By LAUREN THOMSON Local Journalism Initiative Reporter on June 10, 2021.
Students, teachers, co-ordinators and support workers at Alexandra Middle School joined together Wednesday morning, providing a place to ask and answer questions, and to discuss the discovery of and honour the Kamloops 215.
The morning began outside the school with students and teachers from AMS participating in a traditional smudging ceremony with First Nations Métis Inuit support worker Shirley Boomer.
“I’m just so proud of all the kids,” said Boomer, “and it just fills my heart with joy that they’re taking it seriously. Moving ahead with something, to not forget this, because this is just such a flash in the pan, but for this to actually keep going, we are so thrilled about that.”
Student Mateo Laliberte says the smudging ceremony, “was really eye opening, it was really calming.”
Following the ceremony, Paul Bennett, Grade 7 humanities teacher for AMS, led his class inside the school for a round circle discussion. The students gathered around the tables with Bennett, First Nations Métis Inuit co-ordinator Darrell Willier and support workers Shirley Boomer and Morgan Muir.
“For decades we’ve known that there are missing children,” shared Willier. “But the problem is we didn’t know where they were.”
Willier also indicated his mother spoke of the residential school she attended, and hopes they can look for missing children there, too.
“The five bands that sent kids there were quite happy when this company found the bodies because now it’s going to be absolutely undeniable,” said Willier. “When you have 215 markers in a field where the school was, it’s going to make you pay attention.”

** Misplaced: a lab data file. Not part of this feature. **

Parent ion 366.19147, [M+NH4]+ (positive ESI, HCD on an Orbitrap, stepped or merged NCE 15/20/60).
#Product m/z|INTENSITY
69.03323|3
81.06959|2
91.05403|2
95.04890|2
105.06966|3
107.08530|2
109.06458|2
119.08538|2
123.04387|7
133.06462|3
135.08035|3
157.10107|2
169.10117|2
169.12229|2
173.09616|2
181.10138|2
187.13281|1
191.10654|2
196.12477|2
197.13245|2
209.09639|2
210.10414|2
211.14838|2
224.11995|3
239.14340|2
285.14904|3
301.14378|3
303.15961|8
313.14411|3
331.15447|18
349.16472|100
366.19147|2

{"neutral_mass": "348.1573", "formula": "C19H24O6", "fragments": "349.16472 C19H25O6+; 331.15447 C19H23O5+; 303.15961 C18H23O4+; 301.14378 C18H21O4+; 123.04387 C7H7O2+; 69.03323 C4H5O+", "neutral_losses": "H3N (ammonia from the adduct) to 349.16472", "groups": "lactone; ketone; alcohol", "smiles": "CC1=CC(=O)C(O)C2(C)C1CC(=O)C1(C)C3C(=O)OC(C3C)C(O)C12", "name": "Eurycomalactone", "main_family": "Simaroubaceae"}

The Grade 7 humanities students are certainly paying attention to Canadian history and its impact on them today, with many of their questions and comments during the round circle discussion being followed first by heavy silence.
“It was really upsetting to hear how young some of these kids were,” said one student in the circle, “And that they could’ve grown up to do things like we’re getting the chance to do now, but they didn’t have that opportunity.”
“It’s a reminder that Canadian history isn’t all good,” another student said. “And we didn’t all come together in peace and harmony, but things like this really bring up that it was such an unfair act in how people were treated back then.”
Bennett has been actively engaged in discussion with his classes throughout his teaching years, saying he tries to use people and resources to bring true, authentic stories into his classroom for his students.
“I think that they have taken the history,” said Bennett. “And they’ve absorbed it and really thought about it critically, so for the most part, the questions haven’t been about what happened, I think they’ve accepted a lot of that just as the truth, but I think most of it is regarding how do we move forward … I think that they’re more concerned with today and tomorrow than they are about questioning past, I think they want to move forward with resolving it. I have been very impressed by that.”
Student Annie Noon says, “This is not just history anymore, it’s a present issue.”
First Nations Métis Inuit support worker Morgan Muir spoke about her day with the students.
“I think it gives us a lot of hope as Indigenous People moving forward that the young generation are wanting to hear the truth and wanting to learn more about what actually happened, and like we said take that action going forward. I really think this is a turning point for Canadian Society right now, what do we do now that the truth is irrefutable?”
Principal Todd Samuelson challenged the group of students to have the courage to remind him to continue to engage in this conversation.
“You’re going to remind us of this day, and what happened,” said Samuelson. “And say it’s more than one day a year or a special event.”